Up next in our series of interviews with notable, in-the-know locals: Catherine Shotick, curator of The Art of Seating, which opens at the Driehaus Museum this weekend.
What is The Art of Seating about?
It covers chair design in America in the past 200 years. There are 37 chairs drawn from a private collection. It explores how chairs reflect social, political, and economic trends. There are certain themes that we talk about a lot, the main one being the chair as art. A lot of people don’t consider chairs art. And even though visitors can’t sit in chairs in the exhibition, we’ll have our visitors lounge with an Eames chair—the classic wooden chair—and a Bertoia that people can sit in.
What kind of technological changes have taken place in chair production in the past two centuries?
One big change came with the rise of industrialization. Some people saw it positively, others negatively. The Fancy Side Chair, for instance, was a machine-made chair that the middle class appreciated, because it was made to look expensive. It was painted to look like it had inlaid wood when it didn’t. Other people were very much against the machine age, and wanted quality craftsmanship.
In modern times, [automation] is embraced more. We have a chair made in 2010 by Laurie Beckerman—an Ionic bench. It was designed using a computer, and it consists of 18 pieces of plywood put together. The name is referencing the top of an Ionic capital. He took the curlicues from that and made them the side legs of the bench.
A lot of the chairs in the exhibition have been designed by famous architects—Frank Lloyd Wright, Eero Saarinen. Is there a correlation between architecture and chair design?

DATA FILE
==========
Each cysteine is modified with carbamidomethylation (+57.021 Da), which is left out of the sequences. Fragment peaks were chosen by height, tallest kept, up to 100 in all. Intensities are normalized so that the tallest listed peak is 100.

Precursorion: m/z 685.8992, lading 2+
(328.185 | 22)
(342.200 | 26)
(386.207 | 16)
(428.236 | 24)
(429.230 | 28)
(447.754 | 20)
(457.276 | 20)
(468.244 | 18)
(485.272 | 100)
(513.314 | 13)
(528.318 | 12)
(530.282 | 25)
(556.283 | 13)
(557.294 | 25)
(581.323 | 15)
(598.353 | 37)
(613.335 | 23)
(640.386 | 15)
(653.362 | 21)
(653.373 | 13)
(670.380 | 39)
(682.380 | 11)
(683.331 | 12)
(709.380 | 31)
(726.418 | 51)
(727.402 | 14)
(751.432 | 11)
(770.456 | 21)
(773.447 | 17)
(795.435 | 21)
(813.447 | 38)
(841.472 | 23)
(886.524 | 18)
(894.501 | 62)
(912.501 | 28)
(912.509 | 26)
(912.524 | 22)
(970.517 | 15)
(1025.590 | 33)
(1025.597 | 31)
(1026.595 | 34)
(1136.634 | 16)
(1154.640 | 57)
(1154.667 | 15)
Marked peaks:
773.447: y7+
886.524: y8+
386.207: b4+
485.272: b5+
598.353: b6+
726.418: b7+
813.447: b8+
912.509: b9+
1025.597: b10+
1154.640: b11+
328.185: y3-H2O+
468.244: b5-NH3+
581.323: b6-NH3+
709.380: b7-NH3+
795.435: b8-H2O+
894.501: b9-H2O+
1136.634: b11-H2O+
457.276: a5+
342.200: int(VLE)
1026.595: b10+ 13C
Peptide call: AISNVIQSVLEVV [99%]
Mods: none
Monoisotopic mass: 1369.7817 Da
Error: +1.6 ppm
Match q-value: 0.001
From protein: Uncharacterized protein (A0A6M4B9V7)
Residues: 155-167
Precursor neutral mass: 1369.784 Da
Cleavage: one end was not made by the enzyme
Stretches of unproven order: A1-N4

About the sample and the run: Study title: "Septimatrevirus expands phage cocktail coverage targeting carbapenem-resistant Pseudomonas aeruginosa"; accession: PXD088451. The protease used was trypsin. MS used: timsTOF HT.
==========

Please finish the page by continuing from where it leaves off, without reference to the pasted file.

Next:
In the 20th century, there was a desire for integrated and synthesized living environments. Architects weren’t just architects—they were sculptors, designers in all sorts of media. Architects were working with the idea of an entirely designed environment. Frank Lloyd Wright also designed the entire interior of his buildings. One of the chairs in the exhibit is a chair Wright built for the Johnson Wax Company. He was hired by them as an architect, and to design all interiors of the finished building. He used the oval shape in the structure of the building, and all the furniture and interiors have that same oval shape. We have a large-scale photo of the interior in the museum. The ceiling is covered in big oval shapes—it feels cathedral-like. It’s really cohesive.
What kind of material changes in chair design does the exhibition highlight?
We have what is believed to have been the first chair made of cast iron: the Centripetal Spring Armchair from 1850, which was the first swivel chair. It was made with these eight cast iron springs that the seat is on, and it’s flexible in any direction you sit. It was inspired by railroad cars, which tended to be extremely bumpy, and so the designer, Thomas E. Warren, wanted to make smoother designs for railroad cars. Then he used that idea to create a beautiful chair made of cast iron.
There’s also [Harry Bertoia’s] Diamond Chair, which uses metal rods. It was the first time metal rods made up the structure of a chair. When you sit in it, it conforms to your body—it’s extraordinarily comfortable to sit in. From 1800 until 1900 all the chairs are just straight back, because in the 19th century it was proper to sit up straight, with your back up. Starting around 1900, it became more acceptable to take the body into consideration, and to think about how it’s comfortable in different ways.
What’s your favorite chair in the exhibit?
My personal favorite is the Texas Longhorn Armchair. It’s made from the horns of longhorn cattle, and it’s strikingly beautiful, even though it’s made out of this strange material. It also shows the innovative mindset of an everyday person. The designer was just a grocer working in San Antonio in the 1890s. He saw these piles of horns from a nearby slaughterhouses, and he decided to start making furniture. He made these fantastical, bizarre pieces, using up to 20 horns for one chair, which he would cover in animal fur or leather. They were very popular in Europe. People at the time would put them in studies or libraries and it would fit right into their dark, masculine spaces.